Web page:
People are queuing outside the heavily guarded Ceylon Petroleum Corporation’s petrol station in the busy district of Colombo as fuel shortage is hurting the Asian nation of Sri Lanka, which is reeling from the worst economic crisis amid political chaos that may trigger a civil war.
The world was already struggling to recover from the havoc of the Covid-19 pandemic and resultant supply chain disruptions, then comes the Ukraine war, which sends commodities prices from wheat to crude oil to the moon.
All these exogenous events were already devastating enough for the developing and import-oriented economies like Pakistan and the added political instability as a result of no-confidence motion further exasperated the economic scenario.
With the Pakistani rupee in a free fall crossing 190 in the open market last week and losing 5% value in just two weeks, and mounting pressure on external accounts, the State Bank of Pakistan (SBP) was compelled to turn hawkish by raising the interest rate by 250 basis points, which is the highest rate hike in decades.
However, there is very little that this countermeasure can do to undo the damage already done by the political unrest in the last few weeks.
The State Bank’s foreign currency reserves have fallen to the lowest level of $11.3 billion seen during the Covid peak in June 2020 and importers are finding it difficult to find the precious greenback to fulfill their international obligations.
The looming economic crisis also echoed in remarks made by the Chief Justice of Pakistan about the rupee devaluation and the falling reserves in the recent high-profile hearing with the objective to find a solution to end the political impasse.
However, the crisis seems far from over and may spill over to the streets in the coming days, causing further mayhem and uncertainty.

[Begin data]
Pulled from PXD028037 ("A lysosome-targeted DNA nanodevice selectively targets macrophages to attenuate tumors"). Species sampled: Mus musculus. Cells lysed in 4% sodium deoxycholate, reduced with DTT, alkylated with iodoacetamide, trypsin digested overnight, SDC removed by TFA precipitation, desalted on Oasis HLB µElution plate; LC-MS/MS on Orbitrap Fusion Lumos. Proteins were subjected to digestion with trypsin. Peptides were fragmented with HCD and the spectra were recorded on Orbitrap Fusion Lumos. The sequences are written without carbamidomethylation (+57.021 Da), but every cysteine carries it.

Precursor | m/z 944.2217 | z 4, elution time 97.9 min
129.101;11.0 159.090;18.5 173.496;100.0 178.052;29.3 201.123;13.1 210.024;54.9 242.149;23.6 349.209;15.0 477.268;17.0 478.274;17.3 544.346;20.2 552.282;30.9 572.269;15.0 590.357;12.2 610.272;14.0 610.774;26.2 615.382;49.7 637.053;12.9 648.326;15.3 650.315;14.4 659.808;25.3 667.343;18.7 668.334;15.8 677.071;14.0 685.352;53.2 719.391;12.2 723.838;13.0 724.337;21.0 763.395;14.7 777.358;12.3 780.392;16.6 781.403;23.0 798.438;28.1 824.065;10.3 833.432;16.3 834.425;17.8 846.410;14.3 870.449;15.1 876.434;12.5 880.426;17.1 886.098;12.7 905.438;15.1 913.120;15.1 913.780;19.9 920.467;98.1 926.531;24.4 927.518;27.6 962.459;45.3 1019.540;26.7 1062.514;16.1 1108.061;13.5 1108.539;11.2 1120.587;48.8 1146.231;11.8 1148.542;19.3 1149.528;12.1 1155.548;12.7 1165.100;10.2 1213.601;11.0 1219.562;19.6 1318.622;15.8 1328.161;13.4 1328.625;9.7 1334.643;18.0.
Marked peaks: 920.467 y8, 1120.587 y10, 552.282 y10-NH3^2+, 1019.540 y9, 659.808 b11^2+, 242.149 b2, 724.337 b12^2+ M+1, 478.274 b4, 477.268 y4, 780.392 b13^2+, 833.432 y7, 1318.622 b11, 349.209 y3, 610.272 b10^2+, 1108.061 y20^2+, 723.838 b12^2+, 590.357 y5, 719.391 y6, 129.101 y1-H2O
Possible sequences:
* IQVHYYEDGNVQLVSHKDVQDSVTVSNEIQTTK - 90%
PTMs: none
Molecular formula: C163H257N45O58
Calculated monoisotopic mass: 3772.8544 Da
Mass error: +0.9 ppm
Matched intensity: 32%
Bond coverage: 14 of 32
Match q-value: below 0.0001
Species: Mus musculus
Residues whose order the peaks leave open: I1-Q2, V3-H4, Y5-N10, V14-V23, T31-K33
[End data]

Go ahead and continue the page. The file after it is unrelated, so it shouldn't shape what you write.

The same anxiety is being felt on the “wall street” of Pakistan at the Pakistan Stock Exchange (PSX), when the benchmark KSE-100 index plunged 1,400 points in four trading sessions.
Faisal Shaji, Chief Strategist at Standard Capital, is of the view that market participants are seeking clarity on the future political setup as well as policy decisions on interest rate, currency and resumption of IMF programme.
Besides the pundits discussing the legal and constitutional implications of the ongoing political crisis, there is little or no heed to the brewing economic storm in the backdrop of the pandemic and Ukrainian crisis.
Even the multilateral agencies led by the IMF have adopted a wait and watch policy till the settlement of political dust.
Also, the non-resident Pakistanis, who were sending their remittances, are puzzled and worried about the political change and its implications for various issues such as prospects of getting their long-awaited voting right through the Electronic Voting Machines and the future of Roshan Digital Account (RDA) initiative taken by the PTI government.
However, so far the opposition parties have only shown their strength in tallying the numbers and not in terms of policies and solutions they can offer to answer those pressing questions and most importantly bring economic relief to the common man from the external shocks.
Many of the underlying causes of the economic stress are external and beyond the control of anyone currently at the helm of affairs or going to take up the baton in future.
However, there are many internal issues such as increasing revenue collection, reducing non-productive government expenditures and getting rid of white elephants haemorrhaging the meagre resources of the exchequer.
But unfortunately, many of these or other internal issues are not short-term in nature and require structural reforms for which both sides in the house have to be united, which does not seem to be the case for the foreseeable future.
The writer is a financial market enthusiast and is attached to Pakistan’s stocks, commodities and emerging technology
Published in The Express Tribune, April 11th, 2022.